Assault weapons bans are still not unconstitutional. For now.
By way of a 2 - 1 decision [PDF] last Friday, a three-judge panel of the U.S. 7th Circuit Court of Appeal has temporarily upheld an Illinois assault weapons ban.
The Illinois Act makes it "unlawful for any person [except "trained professionals" and "grandfathered individuals"] within Illinois knowingly to 'manufacture, deliver, sell or purchase…an assault weapon, assault weapon attachment, .50 caliber rifle, or .50 caliber cartridge." The Act expressly applies to the AR-15 and to high-capacity magazines.
The issue came before 7th Circuit via three consolidated cases: Bevis v. City of Naperville, Herrera v. Raoul and Barnett v. Raoul. In two of the cases, Bevis and Herrera, federal district court judges denied motions for the issuance of a preliminary injunction whereas the district court, in Barnett, granted a preliminary injunction.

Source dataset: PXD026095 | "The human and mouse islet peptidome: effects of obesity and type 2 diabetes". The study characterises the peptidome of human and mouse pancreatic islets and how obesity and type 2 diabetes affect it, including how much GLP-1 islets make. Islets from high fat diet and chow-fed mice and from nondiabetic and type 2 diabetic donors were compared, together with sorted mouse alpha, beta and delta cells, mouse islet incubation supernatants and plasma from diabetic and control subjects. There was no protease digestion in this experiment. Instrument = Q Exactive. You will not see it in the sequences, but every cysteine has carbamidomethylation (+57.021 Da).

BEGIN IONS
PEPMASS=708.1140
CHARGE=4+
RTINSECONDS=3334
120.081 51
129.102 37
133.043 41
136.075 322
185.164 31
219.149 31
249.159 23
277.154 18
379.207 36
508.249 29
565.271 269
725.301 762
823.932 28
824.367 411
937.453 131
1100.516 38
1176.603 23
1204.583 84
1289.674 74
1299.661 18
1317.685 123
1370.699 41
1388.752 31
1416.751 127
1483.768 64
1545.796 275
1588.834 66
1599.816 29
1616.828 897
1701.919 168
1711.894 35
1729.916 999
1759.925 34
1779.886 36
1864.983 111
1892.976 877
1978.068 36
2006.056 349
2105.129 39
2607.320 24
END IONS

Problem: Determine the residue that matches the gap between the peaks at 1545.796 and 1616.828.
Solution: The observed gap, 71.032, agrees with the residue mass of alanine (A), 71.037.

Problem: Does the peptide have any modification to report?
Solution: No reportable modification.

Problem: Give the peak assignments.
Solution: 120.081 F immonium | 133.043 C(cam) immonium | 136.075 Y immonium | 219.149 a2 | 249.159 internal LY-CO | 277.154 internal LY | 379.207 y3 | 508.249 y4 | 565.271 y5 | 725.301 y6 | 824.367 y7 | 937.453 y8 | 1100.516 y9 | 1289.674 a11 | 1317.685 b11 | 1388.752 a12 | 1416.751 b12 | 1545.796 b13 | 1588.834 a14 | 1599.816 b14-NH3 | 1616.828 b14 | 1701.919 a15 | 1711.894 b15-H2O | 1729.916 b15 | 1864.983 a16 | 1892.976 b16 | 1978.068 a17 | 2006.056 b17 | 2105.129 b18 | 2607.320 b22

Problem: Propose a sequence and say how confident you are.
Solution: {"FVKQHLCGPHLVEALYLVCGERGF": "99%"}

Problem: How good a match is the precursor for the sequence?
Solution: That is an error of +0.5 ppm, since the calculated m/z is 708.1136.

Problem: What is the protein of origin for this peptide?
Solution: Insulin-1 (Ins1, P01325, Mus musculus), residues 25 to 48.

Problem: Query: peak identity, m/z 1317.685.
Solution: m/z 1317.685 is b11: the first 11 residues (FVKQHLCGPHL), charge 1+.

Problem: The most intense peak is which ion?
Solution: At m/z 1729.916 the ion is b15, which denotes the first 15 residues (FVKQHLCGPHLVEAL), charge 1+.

The 7th Circuit decision, authored by Judge Diane Wood, a Clinton appointee, and joined by Judge Frank Easterbrook, a Reagan appointee, overturned the Barnett preliminary injunction upon the grounds that the plaintiffs in all three cases had failed to establish a strong likelihood of success on the merits. (Michael Brennan, a Trump appointee, dissented.)
While it doesn't amount to a final determination on the constitutionality of the assault weapons ban deployed in the Land of Lincoln, at a time of unbridled carnage --- there have been more than 565 mass shootings in the U.S. over the first 10 months of 2023 --- the reasoning applied by the 7th Circuit majority offers a glimpse, at least, of sanity...